in their communities, on their campuses, and in the profession.
We need to make sure that the leadership development programs within ALA and outside of ALA work together to build
a broader and more robust leadership capacity among librarians.
And that ties in to advocacy. ALA already has strong advocacy
training programs. Where I think we can improve is in preparing individuals who have a deep knowledge of particular
legislative and policy issues to better understand and navigate
the political process. We need go-to people who can go into a
legislator’s office, or testify before a congressional committee,
be interviewed by the press, or write a good op-ed piece, for
example. So we are going to focus next year on a pilot program
to train 12–15 librarians in various policy areas. If that proves
effective, we’ll try to sustain it as an ongoing program.
In January, the Wall Street Journal reported that there
were just a handful of school librarians left to serve the
entire city of Philadelphia. Can you talk about the challenges facing school libraries? Especially given that
Trump seems determined to gut the Department of
Education and reverse the benefits of the Every Student
Succeeds Act, which ALA fought hard for and hailed as
a big victory at the end of 2015.
This is an extraordinary challenge for us. I’ve argued, as have
many others, that school libraries are foundational to the
health of all libraries in this country. Public libraries and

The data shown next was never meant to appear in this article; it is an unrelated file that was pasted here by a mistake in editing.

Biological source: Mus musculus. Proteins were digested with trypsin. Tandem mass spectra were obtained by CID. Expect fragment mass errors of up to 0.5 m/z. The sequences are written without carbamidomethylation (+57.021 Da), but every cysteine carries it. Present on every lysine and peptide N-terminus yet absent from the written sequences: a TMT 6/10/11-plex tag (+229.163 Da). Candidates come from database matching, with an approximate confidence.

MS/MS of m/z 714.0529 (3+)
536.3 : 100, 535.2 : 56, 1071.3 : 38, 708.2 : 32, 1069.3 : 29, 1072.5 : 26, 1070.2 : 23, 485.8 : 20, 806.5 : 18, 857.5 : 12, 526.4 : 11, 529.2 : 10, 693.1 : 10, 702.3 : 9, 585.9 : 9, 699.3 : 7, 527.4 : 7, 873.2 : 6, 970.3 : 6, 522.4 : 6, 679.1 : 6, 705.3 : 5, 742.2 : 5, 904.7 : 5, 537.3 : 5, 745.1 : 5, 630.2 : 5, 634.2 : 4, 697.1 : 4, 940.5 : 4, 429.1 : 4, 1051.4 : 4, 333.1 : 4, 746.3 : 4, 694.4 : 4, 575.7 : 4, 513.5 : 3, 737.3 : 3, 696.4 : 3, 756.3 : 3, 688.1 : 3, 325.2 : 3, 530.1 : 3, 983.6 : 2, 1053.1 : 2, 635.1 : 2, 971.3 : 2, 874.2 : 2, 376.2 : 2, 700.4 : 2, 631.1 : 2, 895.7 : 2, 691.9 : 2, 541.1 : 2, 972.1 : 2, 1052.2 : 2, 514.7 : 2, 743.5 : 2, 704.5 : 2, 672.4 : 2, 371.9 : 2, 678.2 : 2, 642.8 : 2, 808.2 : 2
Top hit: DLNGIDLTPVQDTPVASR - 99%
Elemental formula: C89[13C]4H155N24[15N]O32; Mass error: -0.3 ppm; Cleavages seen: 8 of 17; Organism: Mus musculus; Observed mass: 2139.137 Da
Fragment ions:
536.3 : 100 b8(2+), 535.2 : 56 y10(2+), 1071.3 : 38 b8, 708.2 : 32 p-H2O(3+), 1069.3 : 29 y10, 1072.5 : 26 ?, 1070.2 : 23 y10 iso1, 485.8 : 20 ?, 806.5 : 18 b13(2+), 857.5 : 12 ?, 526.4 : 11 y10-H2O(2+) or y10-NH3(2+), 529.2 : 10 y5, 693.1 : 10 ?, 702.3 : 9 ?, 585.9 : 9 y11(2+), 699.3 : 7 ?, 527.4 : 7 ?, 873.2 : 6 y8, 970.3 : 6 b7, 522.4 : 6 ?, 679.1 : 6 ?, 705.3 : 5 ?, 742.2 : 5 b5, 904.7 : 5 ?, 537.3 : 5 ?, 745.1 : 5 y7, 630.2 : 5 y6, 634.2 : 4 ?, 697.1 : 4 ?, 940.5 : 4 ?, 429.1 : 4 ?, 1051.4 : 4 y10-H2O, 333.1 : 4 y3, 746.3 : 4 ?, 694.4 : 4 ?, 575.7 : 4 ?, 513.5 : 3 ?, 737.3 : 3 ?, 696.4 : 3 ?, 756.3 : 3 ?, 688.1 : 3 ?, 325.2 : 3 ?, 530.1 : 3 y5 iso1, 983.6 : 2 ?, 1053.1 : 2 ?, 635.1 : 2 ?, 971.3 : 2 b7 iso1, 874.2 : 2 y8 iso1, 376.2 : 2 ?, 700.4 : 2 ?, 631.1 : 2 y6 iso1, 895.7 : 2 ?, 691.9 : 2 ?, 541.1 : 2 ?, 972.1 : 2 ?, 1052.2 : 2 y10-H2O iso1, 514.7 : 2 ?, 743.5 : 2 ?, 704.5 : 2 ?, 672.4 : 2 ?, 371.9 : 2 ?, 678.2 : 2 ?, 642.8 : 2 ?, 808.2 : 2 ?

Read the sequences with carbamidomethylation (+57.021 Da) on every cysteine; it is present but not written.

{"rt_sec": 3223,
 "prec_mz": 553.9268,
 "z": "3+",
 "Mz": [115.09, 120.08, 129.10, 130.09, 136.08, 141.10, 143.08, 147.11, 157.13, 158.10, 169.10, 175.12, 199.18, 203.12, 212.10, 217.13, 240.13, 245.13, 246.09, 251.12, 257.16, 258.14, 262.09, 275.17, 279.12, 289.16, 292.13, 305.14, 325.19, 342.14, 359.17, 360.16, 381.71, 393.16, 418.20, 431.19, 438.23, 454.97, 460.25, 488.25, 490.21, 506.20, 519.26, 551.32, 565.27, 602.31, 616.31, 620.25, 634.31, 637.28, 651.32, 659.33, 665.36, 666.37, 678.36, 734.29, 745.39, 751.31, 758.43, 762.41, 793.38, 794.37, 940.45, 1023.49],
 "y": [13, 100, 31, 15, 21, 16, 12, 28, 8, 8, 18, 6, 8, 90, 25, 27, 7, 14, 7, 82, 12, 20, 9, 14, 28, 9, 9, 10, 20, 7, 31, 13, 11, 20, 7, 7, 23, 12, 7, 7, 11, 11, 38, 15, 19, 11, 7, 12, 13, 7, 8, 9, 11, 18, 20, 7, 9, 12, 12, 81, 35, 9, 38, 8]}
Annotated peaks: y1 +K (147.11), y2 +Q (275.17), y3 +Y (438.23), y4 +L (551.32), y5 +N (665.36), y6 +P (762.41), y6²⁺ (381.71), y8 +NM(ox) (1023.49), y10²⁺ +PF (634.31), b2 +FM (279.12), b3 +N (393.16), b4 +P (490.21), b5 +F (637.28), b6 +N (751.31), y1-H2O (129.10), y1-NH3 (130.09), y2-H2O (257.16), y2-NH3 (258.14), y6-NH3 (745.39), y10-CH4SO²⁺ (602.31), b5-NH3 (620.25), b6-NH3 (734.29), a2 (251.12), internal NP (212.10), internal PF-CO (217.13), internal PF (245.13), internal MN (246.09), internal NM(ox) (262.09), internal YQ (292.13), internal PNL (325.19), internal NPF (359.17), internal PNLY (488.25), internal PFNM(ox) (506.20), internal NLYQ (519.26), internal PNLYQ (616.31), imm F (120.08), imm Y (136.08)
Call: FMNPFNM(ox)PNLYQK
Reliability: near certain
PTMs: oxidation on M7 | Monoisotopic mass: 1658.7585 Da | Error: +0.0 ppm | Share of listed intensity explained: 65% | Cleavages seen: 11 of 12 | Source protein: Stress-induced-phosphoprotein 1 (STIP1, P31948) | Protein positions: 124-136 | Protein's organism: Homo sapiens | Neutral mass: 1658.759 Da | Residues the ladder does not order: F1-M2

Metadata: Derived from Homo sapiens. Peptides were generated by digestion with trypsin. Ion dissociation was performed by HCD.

academic libraries are able to do their work effectively
because school libraries instill a love of reading and prepare
students to understand how to discover, evaluate, and use
information. If we’re losing school libraries, if funding is
being cut, if staffing is being deprofessionalized, we have a
serious problem. What I hope to do is to continue to engage
the larger library community in looking at how the chal-
lenges school libraries face articulates over all of our work.
It’s important to recognize that we are a community, and
there is an ecology of libraries that we need to support and
advance. School libraries will be a major conversation over
my next year as president.
What’s your take on the health of library relations
with the publishing industry? Relations seemed to be
improving in recent years after tensions had flared
over issues around e-book access in 2012. But with
disagreements over the future of the Copyright Office
and a few thorny fair use cases coming up in the
courts on appeal, how would you characterize the
state of the library-publisher union?
We do have disagreements around some key policy issues,
chief among which are copyright and
fair use, and of course we’re dealing
with the issue of who should appoint
the register of copyrights and ultimately whether the Copyright Office
should remain part of the Library of
Congress. But to me, those differences of
opinion should not be definitional.
There’s so much more that we come
together on, and there’s such a fundamental interdependence. We need to
build on that. You mentioned e-books,
and we’ve made progress on public
library access to e-books, but there is
still much more to do. I was part of
meetings this spring between ALA and
several publishers, and I was quite
taken aback by e-book prices and contract terms for public libraries, for
example. We also have issues related to
accessibility, privacy, and preservation.
It’s alarming that there is no strategy for
preserving and permanently archiving
e-books and the vast quantities of born
digital materials. Libraries and publishers may have differences, but we also
have a working relationship. And that’s
good, because there is a lot for us to work
on together. ■
A migration story
that touches us all.
Acclaimed poet Bao Phi
will be signing advanced
reader copies at ALA.